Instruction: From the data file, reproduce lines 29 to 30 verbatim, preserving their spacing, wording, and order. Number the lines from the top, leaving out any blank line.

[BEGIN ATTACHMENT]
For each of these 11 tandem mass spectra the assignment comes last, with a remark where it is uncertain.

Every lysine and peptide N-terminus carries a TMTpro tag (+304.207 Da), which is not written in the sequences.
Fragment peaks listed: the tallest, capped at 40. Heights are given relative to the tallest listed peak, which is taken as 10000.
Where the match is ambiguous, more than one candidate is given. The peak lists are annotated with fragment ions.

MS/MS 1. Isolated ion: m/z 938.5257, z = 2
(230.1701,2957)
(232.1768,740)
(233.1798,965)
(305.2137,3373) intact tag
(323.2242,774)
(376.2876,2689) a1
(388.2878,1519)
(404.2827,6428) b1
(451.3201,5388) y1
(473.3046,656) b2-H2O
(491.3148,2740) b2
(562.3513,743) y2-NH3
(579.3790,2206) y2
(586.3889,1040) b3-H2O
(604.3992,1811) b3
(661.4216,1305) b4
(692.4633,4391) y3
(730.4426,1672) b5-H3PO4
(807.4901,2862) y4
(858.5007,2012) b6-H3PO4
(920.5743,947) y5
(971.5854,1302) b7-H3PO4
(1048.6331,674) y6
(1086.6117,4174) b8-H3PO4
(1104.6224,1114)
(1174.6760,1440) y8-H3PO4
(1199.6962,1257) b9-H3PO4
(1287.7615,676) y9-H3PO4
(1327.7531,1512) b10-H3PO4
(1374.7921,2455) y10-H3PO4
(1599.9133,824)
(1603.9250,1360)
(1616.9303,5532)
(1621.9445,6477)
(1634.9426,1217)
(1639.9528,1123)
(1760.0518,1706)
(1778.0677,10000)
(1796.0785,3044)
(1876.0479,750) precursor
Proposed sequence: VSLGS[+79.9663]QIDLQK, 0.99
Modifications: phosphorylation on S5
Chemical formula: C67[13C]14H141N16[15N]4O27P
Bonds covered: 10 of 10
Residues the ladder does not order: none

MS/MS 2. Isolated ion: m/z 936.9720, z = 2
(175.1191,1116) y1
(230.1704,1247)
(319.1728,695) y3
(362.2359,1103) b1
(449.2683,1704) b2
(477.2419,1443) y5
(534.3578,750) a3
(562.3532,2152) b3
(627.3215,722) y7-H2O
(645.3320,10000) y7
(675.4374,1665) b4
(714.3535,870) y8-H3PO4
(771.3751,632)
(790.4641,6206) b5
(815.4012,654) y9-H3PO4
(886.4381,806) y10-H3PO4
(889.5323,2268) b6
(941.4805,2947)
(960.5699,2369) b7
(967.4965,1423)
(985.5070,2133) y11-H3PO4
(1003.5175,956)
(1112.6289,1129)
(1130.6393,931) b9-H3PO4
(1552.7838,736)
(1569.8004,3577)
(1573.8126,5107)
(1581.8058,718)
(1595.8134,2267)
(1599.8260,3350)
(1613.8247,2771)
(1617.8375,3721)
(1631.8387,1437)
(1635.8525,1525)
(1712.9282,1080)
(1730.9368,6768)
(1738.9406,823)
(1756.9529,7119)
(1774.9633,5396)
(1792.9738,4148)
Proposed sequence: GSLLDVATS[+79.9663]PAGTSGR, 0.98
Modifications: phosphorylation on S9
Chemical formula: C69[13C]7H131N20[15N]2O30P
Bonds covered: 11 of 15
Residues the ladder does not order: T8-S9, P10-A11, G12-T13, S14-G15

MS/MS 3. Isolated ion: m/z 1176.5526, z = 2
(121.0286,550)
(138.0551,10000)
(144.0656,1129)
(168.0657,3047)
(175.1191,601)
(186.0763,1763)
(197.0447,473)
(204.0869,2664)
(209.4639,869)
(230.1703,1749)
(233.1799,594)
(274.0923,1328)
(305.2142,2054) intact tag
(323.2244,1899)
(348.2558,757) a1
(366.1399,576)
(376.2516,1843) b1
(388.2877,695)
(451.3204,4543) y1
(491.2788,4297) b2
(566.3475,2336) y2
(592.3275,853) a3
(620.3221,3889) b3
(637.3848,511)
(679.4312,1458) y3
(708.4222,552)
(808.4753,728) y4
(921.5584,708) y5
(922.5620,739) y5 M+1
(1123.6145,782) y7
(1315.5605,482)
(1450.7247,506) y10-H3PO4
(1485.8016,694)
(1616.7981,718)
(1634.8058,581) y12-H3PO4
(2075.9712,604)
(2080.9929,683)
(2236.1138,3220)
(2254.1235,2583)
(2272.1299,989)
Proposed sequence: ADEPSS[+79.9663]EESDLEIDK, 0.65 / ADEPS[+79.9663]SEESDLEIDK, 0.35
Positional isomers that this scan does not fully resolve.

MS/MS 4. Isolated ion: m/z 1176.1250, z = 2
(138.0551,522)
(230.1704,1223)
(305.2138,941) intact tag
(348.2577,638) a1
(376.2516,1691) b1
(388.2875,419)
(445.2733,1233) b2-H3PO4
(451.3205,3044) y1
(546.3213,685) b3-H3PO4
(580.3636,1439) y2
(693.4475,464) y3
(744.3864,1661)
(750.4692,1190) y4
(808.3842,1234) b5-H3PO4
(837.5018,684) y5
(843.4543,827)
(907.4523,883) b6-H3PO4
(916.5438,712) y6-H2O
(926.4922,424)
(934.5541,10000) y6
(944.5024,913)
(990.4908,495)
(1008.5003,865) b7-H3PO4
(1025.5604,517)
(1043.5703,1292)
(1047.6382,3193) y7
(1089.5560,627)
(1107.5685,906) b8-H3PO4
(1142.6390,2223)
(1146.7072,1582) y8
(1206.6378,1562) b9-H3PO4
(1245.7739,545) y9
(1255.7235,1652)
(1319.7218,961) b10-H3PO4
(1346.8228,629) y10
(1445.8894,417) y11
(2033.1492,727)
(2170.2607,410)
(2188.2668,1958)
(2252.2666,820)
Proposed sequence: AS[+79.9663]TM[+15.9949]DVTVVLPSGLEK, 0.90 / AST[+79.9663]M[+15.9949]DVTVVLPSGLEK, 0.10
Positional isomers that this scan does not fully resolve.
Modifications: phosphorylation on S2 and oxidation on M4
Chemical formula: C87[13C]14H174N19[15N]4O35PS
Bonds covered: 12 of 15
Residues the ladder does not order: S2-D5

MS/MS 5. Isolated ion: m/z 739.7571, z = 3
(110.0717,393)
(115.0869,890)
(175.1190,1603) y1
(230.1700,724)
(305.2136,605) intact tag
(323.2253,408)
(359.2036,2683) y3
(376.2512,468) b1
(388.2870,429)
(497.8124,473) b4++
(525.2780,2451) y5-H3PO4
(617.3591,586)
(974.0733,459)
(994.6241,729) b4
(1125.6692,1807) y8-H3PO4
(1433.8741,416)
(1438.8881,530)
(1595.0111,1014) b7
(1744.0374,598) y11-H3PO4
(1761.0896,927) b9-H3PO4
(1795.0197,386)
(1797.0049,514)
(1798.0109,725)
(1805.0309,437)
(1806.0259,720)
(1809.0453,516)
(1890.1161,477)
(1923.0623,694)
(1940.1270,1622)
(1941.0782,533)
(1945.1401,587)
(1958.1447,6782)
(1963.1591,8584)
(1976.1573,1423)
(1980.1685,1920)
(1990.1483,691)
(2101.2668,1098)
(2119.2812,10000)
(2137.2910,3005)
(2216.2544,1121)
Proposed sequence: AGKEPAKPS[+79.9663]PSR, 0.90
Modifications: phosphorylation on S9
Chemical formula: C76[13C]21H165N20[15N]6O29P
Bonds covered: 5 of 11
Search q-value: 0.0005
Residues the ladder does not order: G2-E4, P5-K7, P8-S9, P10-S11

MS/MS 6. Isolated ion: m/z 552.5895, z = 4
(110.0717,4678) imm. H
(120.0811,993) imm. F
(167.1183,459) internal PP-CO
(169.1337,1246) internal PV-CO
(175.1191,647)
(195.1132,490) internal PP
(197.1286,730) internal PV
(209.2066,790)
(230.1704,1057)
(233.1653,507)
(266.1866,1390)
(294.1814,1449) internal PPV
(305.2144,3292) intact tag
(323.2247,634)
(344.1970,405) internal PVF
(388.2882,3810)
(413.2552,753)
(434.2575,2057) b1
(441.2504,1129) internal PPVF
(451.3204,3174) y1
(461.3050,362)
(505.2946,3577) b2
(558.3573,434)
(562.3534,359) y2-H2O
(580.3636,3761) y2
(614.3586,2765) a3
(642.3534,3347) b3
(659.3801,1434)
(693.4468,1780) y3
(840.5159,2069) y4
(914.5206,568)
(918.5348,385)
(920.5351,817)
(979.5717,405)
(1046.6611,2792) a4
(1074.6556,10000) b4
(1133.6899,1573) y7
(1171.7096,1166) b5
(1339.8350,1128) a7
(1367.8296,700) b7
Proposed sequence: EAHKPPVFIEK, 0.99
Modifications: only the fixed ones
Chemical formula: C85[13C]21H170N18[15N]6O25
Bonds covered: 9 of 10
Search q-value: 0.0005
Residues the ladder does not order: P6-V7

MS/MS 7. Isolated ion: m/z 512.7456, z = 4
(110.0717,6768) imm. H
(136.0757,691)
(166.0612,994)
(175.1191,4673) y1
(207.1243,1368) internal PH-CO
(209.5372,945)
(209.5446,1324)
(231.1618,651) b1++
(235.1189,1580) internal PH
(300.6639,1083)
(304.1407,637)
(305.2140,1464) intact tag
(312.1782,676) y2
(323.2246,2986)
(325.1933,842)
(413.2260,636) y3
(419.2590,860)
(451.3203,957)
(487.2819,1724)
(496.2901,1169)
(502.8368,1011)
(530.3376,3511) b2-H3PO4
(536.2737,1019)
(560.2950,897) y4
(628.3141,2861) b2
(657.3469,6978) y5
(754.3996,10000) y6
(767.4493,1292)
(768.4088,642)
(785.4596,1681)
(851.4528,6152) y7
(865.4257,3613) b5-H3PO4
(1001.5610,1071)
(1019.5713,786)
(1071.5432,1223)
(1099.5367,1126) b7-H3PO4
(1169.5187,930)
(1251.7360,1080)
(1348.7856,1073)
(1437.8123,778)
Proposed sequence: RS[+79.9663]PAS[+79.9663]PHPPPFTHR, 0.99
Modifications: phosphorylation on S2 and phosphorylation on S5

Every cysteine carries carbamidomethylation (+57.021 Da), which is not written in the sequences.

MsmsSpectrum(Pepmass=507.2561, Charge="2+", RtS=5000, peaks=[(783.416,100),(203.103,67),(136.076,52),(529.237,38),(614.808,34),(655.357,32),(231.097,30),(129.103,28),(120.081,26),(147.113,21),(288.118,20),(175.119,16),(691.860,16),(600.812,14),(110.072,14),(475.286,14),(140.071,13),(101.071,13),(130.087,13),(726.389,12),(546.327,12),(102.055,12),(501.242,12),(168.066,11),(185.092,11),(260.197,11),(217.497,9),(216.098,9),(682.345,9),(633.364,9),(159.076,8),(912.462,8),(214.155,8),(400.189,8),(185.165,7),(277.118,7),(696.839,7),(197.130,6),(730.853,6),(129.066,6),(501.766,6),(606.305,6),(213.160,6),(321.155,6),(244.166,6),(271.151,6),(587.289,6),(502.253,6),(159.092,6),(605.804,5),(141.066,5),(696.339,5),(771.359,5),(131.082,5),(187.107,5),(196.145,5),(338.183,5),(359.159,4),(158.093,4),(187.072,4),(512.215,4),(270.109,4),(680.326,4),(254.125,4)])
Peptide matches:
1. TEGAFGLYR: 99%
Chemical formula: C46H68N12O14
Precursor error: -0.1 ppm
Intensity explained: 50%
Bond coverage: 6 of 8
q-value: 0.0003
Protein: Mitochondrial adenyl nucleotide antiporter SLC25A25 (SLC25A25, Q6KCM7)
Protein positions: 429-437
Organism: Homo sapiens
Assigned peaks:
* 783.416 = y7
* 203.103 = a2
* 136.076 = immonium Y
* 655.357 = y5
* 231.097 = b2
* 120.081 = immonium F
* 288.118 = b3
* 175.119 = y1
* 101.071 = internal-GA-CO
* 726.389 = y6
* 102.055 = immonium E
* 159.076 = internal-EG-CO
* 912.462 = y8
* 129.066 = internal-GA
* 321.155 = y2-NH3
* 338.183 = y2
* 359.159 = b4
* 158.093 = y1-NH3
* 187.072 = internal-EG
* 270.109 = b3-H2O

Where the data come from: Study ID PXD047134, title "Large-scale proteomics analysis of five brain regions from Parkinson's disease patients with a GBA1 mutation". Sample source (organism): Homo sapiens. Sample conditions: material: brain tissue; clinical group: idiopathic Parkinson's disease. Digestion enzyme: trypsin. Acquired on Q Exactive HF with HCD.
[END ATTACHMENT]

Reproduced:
(1086.6117,4174) b8-H3PO4
(1104.6224,1114)